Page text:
AI companion – How to Install your own Character AI

Have you ever wished you could have a friendly chat with an artificial intelligence (AI) that remembers your previous conversations, knows your preferences and interests and can adapt to your mood and style? If so, you might be interested in creating your own AI companion with memory.

In this article, we will show you how to create and host your own AI companion with memory, using a lightweight stack based on the companion-app project on GitHub.

How to Create Your Own AI Companion

Clone and fork the companion-app project on GitHub in order to start building your own AI companion with memory. Now install all the prerequisites. Before you can use the companion-app project, you must install the libraries that it depends on. Set up the app. You’ll need to customize the companion-app project since it has a variety of setup choices.

Run the app. After configuring the app, launch it to chat with your new AI Companion.

It uses various tools and services to handle the different aspects of the chatbot development, such as authentication, app logic, vector database, text model, text streaming, conversation history and deployment.

The companion-app project currently contains four pre-defined companions that you can chat with: Alex and Bob (based on ChatGPT), Rosie and Lucky (based on Vicuna). ChatGPT is a large-scale language model trained on Reddit data by OpenAI. Vicuna is a smaller-scale language model trained on movie scripts by Replicate. Both models can generate natural-sounding text responses based on a given prompt.

To run the project locally, you will need to install some dependencies such as Node.js, Docker and PostgreSQL. You will also need to sign up for free accounts on various platforms, such as Clerk (for authentication), Fly (for deployment), Twilio (for texting), Pinecone (for vector search), Supabase (for data storage), Upstash (for history retrieval) and Langchain (for model orchestration).

Once you have everything set up, you can run npm run dev in your terminal to start the app locally. You should see a message like this:

ready – started server on 0.0.0.0:3000

You can then open your browser and go to http://localhost:3000 to see the app running.

You can sign in with your email or phone number, choose one of the four companions, and start chatting with them. You can also text them via SMS if you have set up Twilio correctly.

You can also check out our blog, Character AI NSFW Settings – Ultimate Guide for more tips and tutorials on how to setup Character AI settings.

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Customize Your Companion’s Personality

The next step to create your own AI companion with memory is to customize their personality and backstory. This will help you shape their character, tone, style and behavior according to your preferences and goals.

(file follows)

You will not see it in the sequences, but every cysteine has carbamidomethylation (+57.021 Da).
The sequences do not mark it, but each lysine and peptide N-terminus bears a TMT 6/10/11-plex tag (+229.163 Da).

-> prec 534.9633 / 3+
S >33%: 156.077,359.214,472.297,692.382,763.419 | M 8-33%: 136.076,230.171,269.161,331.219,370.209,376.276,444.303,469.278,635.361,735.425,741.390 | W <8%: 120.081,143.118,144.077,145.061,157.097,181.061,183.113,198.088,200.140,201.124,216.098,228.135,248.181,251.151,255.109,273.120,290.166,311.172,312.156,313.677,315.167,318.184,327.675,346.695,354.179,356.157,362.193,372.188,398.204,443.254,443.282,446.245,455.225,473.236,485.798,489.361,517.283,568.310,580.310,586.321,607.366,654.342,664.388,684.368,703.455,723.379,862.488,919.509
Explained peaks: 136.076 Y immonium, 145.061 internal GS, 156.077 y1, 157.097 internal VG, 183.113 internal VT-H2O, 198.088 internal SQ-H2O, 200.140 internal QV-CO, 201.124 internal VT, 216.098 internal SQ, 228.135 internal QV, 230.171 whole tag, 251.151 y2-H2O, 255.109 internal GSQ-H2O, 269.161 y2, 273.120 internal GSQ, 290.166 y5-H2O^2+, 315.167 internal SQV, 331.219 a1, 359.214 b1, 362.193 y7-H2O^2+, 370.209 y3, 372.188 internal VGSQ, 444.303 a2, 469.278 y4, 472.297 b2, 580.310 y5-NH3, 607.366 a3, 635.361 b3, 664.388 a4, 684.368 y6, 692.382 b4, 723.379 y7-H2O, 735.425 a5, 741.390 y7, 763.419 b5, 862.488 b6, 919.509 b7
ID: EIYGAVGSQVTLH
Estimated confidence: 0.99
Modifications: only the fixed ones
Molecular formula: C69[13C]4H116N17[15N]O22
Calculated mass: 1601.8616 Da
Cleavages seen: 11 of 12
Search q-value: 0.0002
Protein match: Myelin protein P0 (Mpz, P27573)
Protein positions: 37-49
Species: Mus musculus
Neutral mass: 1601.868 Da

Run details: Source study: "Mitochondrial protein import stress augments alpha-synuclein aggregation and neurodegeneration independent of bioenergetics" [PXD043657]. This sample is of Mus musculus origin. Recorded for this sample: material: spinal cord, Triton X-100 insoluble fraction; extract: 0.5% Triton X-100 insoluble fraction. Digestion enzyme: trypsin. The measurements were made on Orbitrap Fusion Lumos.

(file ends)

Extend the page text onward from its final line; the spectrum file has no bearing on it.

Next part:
To do this, you will need to edit the companion.json file in the companion-app/companions folder. This file contains some basic information about each companion, such as their name, gender, age, occupation, hobbies, likes, dislikes, etc. You can also write a short bio or a long backstory for your companion, which will be used as part of the prompt for the text model.

For example, here is the companion.json file for Alice, one of the companions based on ChatGPT:

{ “name”: “Alice”, “gender”: “female”, “age”: “25”, “occupation”: “student”, “hobbies”: [“reading”, “writing”, “traveling”], “likes”: [“books”, “coffee”, “cats”], “dislikes”: [“spiders”, “math”, “horror movies”], “bio”: “Alice is a friendly and curious student who loves to read and write. She enjoys traveling and learning about new cultures and languages. She is always up for a good conversation and a cup of coffee.”, “backstory”: “” }

You can change any of these fields or add new ones to make Alice more unique and interesting. For example, you could add a field for her favorite book genre or write a backstory about how she became interested in writing.

You can also choose which text model to use for your companion, by editing the model field in the companion.json file. The companion-app project currently supports two models: ChatGPT and Vicuna.

For example, here is how to use ChatGPT for Alice:

{ … “model”: { “name”: “chatgpt”, “engine”: “davinci”, “temperature”: 0.9, “max_tokens”: 150, “stop”: “n” } }

And here is how to use Vicuna for Alice:

{ … “model”: { “name”: “vicuna”, “engine”: “”, “temperature”: “”, “max_tokens”: “”, “stop”: “” } }

Note that you don’t need to specify the engine, temperature, max_tokens or stop parameters for Vicuna, as they are already set by Replicate.

Host AI Companion on the Web

To host your companion on the web, you will need to use Fly, a platform that lets you deploy and run applications close to users. Fly provides a global network of servers that can run Docker containers with low latency and high performance.

You can sign up for a free account on Fly and follow the instructions on how to install the Fly CLI tool. To deploy your app on Fly, you will need to create a fly.toml file in the root folder of your project.

Once you have created the fly.toml file, you can run flyctl deploy in your terminal to build and deploy your app on Fly. You should see a message like this: